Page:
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From the publisher
“Parts of this book will remain with me, and pollute my reading of Hamlet and Ulysses, forever. I also add it to my personal library of Great Books About Dead Fathers.” Max Porter : Author of Grief is the Thing with Feathers
“McCabe’s invention never flags.” – David Collard, Literary Review
Chris McCabe playfully reclaims the inventive spirit of the founding text of Modernism; Ulysses. Tracing the same structure as the original, McCabe describes the events of the following day, 17th June 1904. Stephen Dedalus wakes up, hungover, with scores and debts to settle, unaware that Leopold Bloom is waking up in Eccles street with his own plans for him.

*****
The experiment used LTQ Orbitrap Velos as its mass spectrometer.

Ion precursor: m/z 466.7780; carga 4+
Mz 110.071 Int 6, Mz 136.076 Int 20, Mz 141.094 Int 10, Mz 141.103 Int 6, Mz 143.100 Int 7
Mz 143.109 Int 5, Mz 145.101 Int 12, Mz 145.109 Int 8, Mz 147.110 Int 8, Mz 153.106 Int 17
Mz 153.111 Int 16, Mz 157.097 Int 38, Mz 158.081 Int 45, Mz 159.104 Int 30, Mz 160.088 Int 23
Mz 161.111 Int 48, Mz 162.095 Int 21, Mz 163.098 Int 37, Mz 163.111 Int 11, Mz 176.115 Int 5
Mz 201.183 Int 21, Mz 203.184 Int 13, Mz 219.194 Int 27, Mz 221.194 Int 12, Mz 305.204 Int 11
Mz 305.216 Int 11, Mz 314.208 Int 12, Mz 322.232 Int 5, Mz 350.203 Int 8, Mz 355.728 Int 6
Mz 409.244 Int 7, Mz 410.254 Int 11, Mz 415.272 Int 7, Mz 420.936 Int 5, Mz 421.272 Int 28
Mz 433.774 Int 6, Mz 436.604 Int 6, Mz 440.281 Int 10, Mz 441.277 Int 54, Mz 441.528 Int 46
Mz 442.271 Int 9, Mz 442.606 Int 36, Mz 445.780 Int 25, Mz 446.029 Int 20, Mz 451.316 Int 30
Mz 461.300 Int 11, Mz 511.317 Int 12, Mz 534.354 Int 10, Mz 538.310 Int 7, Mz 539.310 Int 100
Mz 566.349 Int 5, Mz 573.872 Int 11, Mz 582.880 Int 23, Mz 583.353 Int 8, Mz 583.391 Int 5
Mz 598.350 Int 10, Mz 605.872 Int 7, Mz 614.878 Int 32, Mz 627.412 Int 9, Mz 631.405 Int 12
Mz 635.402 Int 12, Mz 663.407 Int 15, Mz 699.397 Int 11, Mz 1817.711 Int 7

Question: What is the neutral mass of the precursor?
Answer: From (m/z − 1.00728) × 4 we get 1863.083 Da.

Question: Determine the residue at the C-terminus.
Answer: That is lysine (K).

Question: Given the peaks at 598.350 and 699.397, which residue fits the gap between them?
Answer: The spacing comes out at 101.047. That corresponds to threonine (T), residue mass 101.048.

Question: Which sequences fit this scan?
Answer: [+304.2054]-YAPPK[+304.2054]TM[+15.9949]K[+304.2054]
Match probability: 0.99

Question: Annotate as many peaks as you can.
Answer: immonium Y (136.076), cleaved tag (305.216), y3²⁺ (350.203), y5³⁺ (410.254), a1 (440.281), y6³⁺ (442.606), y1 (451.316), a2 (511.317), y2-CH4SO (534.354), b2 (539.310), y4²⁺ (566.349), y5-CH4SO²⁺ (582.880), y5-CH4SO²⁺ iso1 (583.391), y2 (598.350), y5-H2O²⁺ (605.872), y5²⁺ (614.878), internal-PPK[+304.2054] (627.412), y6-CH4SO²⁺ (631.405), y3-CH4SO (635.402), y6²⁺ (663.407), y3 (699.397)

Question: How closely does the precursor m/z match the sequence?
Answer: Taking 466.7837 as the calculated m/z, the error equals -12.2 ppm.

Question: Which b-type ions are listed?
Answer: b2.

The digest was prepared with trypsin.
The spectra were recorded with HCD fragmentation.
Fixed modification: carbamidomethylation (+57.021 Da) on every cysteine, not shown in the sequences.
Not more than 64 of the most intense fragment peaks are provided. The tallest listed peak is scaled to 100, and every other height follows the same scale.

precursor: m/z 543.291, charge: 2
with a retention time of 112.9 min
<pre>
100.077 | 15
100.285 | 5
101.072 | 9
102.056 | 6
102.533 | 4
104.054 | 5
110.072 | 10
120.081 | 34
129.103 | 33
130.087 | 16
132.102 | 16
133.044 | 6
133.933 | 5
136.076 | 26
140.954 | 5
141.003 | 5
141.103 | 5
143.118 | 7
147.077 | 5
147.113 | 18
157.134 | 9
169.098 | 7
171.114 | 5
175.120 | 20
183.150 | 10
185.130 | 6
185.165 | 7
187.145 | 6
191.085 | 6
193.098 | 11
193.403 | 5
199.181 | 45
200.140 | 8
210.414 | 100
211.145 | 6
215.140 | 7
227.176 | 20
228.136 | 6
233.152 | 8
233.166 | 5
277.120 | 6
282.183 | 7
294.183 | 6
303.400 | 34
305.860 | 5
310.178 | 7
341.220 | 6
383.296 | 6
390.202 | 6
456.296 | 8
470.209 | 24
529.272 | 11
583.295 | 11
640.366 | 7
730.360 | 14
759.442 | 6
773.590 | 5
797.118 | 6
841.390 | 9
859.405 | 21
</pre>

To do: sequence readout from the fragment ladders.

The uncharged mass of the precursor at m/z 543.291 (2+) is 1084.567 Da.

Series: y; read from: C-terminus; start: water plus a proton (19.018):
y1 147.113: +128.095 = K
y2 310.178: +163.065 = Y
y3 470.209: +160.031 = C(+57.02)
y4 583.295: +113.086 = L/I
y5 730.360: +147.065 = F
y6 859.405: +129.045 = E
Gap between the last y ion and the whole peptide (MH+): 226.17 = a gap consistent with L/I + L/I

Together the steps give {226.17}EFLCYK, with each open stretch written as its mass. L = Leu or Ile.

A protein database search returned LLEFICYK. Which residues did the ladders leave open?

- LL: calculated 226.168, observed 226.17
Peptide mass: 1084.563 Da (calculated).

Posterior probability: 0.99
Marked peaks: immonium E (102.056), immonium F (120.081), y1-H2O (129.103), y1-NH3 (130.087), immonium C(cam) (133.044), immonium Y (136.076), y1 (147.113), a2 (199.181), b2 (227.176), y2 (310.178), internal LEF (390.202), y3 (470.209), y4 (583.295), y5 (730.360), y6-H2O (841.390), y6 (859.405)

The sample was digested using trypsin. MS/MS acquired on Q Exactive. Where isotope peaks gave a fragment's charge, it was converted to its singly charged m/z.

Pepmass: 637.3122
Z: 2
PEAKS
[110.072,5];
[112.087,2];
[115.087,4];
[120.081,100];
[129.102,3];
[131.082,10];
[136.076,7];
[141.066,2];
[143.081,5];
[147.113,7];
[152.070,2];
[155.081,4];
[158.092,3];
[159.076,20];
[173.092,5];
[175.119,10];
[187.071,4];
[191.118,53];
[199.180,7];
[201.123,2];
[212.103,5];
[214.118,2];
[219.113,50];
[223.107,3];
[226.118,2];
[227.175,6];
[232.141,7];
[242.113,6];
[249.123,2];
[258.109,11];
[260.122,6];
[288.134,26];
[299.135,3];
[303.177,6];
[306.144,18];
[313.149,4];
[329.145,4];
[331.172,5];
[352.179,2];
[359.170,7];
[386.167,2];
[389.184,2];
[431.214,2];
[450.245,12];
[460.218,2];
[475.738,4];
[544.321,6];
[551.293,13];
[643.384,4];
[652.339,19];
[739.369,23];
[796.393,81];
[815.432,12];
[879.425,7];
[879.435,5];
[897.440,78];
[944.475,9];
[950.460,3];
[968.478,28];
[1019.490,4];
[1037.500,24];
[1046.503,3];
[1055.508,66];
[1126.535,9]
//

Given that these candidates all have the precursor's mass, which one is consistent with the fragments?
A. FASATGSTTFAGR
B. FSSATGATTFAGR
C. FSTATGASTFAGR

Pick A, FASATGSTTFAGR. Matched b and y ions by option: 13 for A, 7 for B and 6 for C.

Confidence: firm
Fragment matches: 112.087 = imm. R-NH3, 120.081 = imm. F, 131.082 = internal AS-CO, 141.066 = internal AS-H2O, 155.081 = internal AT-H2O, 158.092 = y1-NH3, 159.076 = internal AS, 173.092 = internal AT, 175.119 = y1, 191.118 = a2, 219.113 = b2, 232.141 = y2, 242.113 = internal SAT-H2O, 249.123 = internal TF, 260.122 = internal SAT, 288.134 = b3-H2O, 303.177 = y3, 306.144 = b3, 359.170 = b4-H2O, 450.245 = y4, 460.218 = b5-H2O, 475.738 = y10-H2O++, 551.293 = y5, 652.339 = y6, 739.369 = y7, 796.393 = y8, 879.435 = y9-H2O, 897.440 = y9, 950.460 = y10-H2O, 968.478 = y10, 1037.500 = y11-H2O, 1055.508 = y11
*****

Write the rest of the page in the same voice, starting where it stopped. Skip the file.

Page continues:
Dedalus is shot through with cut and paste disruptions from the Digital Age. From ’80s Text Adventure gaming to Google maps and pop-ups. McCabe picks up the tradition of Laurence Sterne and B.S. Johnson, underpinning the paragraphs of his storytelling with concrete poetry.
This novel is haunted (by Hamlet). This novel has a subconscious. This novel has therapy. This novel gives right of reply to Joyce’s self-portrait and questions the foundations of narrative storytelling. This truly is a hotly anticipated moment in Fiction.